Heavy rains hamper hay harvest
ROCK VALLEY, Iowa. — Big supplies. Poor quality.
That summarizes the hay market in 2018, says Paul McGill, owner-manager of Rock Valley (Iowa) Hay Auction Co.
"Every year is different," McGill says, and he should know.
He runs one of the largest markets of its type in the five-state area of Iowa, Nebraska, South Dakota, Minnesota, and North Dakota.
Rock Valley is in Sioux County, about 40 miles southeast of Sioux Falls, S.D. The National Agricultural Statistics Service pegs it as No. 1 among Iowa counties in all livestock marketing categories:
• 26,500 dairy cows
• 3.1 million hogs
• 352,485 cattle and calves
• 37,169 sheep and lambs
"Most of the Dakotas, Minnesota ... those areas have had a great supply of hay this year, almost the opposite of last year," McGill says. "However, the quality is not there at all. Most people had a hard time putting the hay up with the rain."
The region started the year with "super-low stocks" — the second lowest for the May 1 stocks report from NASS. Many people in the region had a good first cutting but were hampered by rain on second- and third-cuttings almost everywhere in a 200-mile radius.
"There are some horror stories, where people could not get it (baled properly)," McGill says. There is plenty of wet and even moldy hay around, and a lot of average loads, and only few premium loads, he says. "We've got a market for everything, but it's priced accordingly," he says.
"For the dairymen, it's (been) challenging to find lactating hay — very challenging," McGill says.
Dairies often start cutting alfalfa earlier and often get four cuttings. Some local dairies chopped their alfalfa and were feeding it wet as silage or haylage. This year, some were intending to cut later than the typically mid-September timeframe.
The summer's hay prices have ranged widely with the varying quality, but a medium price for alfalfa has been about $120 a ton, McGill says. The average grass is about $105 to $110 per ton.
July and August hay prices were higher than usual because of the poor harvest conditions. Demand from southern states from Missouri, Kansas and Texas elevated alfalfa prices through the summer, but that has eased with recent rains.
There are "very tight supplies" of top quality grass hay for starting calves, McGill says.
In about 80 percent of the years, he says there there is a fall rally for hay prices from Labor Day to Thanksgiving Day, and McGill thinks this will be no exception. There is as strong possibility of hay prices backing off in January or February. "However, a rough winter can change all of that immediately," he says, noting that harsher winters increase demand and make stored bales more difficult to reach or move to market.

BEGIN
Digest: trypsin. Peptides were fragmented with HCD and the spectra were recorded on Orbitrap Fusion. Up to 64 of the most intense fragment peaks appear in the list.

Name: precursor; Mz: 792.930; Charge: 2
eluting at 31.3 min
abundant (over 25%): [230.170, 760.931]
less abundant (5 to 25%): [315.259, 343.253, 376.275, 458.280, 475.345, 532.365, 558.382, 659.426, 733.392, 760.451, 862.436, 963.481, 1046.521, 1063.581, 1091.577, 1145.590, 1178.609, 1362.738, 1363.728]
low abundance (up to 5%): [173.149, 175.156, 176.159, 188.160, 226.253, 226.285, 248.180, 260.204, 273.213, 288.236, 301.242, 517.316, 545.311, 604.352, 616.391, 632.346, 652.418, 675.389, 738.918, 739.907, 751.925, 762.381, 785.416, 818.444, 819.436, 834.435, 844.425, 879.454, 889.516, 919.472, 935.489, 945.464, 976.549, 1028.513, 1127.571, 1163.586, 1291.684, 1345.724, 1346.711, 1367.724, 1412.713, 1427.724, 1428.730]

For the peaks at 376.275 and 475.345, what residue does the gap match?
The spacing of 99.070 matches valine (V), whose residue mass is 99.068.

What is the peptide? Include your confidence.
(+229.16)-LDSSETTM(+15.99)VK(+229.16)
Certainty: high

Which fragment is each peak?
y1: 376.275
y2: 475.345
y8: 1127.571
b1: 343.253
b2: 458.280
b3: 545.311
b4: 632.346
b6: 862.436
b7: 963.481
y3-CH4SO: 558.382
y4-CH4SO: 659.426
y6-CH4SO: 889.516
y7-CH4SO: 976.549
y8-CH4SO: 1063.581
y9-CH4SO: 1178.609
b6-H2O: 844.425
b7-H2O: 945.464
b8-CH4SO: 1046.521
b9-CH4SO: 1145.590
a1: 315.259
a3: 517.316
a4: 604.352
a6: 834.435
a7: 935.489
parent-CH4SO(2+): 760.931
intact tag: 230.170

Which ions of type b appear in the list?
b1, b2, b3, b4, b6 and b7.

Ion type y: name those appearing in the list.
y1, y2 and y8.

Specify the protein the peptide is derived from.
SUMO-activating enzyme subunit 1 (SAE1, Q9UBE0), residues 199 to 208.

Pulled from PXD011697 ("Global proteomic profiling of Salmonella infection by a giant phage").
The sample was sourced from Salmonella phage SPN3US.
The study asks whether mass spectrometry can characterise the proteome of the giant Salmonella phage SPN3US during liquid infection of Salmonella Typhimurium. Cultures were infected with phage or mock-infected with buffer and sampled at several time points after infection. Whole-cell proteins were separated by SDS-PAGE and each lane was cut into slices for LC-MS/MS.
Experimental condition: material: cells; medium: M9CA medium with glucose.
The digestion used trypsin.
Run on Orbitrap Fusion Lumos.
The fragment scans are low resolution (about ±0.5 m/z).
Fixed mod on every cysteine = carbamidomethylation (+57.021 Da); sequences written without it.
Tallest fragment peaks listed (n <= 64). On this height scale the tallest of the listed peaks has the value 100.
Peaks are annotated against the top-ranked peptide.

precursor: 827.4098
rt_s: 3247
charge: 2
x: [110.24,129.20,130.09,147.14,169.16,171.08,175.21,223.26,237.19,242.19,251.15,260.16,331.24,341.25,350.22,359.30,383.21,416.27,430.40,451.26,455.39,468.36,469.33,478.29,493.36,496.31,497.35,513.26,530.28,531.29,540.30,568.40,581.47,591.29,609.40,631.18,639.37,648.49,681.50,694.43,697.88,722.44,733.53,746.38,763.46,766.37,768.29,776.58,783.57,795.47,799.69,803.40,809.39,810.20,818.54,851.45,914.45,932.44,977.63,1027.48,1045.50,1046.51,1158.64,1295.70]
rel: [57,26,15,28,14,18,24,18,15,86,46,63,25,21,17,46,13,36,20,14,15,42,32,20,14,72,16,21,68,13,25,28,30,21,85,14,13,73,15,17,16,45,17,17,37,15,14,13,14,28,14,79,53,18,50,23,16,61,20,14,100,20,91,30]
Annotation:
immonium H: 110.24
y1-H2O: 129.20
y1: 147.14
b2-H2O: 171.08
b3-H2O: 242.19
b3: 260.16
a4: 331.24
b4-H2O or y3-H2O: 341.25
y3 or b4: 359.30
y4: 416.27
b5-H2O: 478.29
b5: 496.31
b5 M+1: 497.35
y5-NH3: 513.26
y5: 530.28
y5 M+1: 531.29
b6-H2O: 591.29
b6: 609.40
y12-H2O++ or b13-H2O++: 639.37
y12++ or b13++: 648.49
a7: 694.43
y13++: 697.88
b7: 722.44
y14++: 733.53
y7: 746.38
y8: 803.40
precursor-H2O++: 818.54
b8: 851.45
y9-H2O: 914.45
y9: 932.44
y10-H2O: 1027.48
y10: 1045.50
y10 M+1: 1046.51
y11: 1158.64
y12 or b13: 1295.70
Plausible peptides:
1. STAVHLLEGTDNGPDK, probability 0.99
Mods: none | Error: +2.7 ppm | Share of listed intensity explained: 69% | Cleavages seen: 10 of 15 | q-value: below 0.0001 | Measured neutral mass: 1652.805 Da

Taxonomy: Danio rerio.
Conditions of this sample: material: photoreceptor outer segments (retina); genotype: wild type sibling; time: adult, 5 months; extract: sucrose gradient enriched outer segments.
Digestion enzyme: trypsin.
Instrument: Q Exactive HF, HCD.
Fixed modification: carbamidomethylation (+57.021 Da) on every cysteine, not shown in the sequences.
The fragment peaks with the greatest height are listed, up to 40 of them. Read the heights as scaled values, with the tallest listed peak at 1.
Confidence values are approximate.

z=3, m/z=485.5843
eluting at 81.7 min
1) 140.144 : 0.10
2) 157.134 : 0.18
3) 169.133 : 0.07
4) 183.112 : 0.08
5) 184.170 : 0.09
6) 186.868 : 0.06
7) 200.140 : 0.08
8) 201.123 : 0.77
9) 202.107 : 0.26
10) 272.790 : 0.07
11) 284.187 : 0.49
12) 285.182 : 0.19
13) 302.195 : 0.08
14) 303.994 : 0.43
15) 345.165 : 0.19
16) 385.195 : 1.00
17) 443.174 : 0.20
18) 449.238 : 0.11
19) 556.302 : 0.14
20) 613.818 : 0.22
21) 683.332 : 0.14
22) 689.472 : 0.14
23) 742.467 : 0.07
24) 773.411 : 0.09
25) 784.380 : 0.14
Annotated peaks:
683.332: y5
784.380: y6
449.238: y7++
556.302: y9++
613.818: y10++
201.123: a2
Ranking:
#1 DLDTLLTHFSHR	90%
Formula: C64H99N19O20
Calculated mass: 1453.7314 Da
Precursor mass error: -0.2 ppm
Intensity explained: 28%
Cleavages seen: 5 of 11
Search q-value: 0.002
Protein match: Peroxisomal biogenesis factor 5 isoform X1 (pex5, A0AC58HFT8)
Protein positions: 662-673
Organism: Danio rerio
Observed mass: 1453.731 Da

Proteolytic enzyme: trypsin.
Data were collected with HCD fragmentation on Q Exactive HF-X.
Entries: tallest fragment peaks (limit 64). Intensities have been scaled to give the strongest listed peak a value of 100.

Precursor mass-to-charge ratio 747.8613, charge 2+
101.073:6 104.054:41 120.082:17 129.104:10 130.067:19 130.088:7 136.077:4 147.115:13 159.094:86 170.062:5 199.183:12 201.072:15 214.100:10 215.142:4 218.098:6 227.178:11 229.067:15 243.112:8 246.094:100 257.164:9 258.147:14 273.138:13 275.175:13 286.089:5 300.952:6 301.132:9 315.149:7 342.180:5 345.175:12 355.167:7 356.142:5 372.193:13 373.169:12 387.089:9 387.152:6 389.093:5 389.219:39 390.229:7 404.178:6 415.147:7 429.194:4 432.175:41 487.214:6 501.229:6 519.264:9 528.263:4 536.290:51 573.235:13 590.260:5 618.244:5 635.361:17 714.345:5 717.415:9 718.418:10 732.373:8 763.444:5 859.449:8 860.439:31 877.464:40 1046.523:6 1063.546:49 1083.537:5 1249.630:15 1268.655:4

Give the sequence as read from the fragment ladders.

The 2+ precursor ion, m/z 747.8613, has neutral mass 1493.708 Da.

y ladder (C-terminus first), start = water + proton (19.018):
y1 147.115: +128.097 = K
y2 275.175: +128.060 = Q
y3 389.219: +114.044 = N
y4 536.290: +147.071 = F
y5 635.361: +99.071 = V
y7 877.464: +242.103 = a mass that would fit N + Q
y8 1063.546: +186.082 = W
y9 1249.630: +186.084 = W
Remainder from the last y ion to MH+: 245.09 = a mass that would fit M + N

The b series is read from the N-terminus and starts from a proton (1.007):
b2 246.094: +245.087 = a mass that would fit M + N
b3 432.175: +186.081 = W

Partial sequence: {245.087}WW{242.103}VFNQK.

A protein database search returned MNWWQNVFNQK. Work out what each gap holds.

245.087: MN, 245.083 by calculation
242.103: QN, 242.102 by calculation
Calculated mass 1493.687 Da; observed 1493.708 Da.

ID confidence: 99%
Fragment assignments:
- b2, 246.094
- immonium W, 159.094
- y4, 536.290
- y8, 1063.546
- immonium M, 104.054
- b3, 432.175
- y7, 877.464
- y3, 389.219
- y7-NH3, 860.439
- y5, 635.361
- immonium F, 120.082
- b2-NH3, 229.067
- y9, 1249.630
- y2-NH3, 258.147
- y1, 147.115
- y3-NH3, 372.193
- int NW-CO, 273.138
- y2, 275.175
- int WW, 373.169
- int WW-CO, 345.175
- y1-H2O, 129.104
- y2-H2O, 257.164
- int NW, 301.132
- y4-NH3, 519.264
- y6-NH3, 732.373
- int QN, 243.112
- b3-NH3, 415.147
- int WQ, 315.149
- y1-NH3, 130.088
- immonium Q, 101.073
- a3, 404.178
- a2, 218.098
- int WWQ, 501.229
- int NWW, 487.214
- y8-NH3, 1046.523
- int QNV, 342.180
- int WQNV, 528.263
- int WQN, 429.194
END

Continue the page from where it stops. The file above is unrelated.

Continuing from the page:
McGill since '96
The Rock Valley Hay Auction had its start in the 1940s as part of a local livestock auction. In 1982, the livestock auction was split off. John Harmelink ran it until McGill, then 29, bought it in 1996.
Now 51, McGill runs the auction with his wife, Erin. McGill grew up in the Rock Valley area and farmed for six years prior to owning the auction.
Over the years, the volume of small square bale business has declined and truck and load sizes have increased. "Now they're 95 percent all semi-loads," he says. In 23 years, the load count is still about 5,000 per year, but the hay per load has doubled.
"Traditionally, it used to be much more volume during the wintertime," McGill says. The company holds sales at 12:30 p.m. Thursdays, year-round. From November to March, they add a Monday sale at the same time.
Auctions in the summer this year ran from 60 to 90 loads. There often are 100 to 125 buyers. McGill's hay auction hires two auctioneers, averaging about a minute of bidding per load.
Most of the hay comes from a 150-mile radius in the Dakotas, Minnesota and Nebraska. Buyers usually are within 50 miles, generally south and east of Rock Valley. Most buy year-round, and produce little or no hay.
"We've been having very large summer auctions for the last five to eight years," McGill says.
That started with the extremely dry year in 2012. And then "sellers realized there was some opportunity to sell much earlier" than they traditionally had.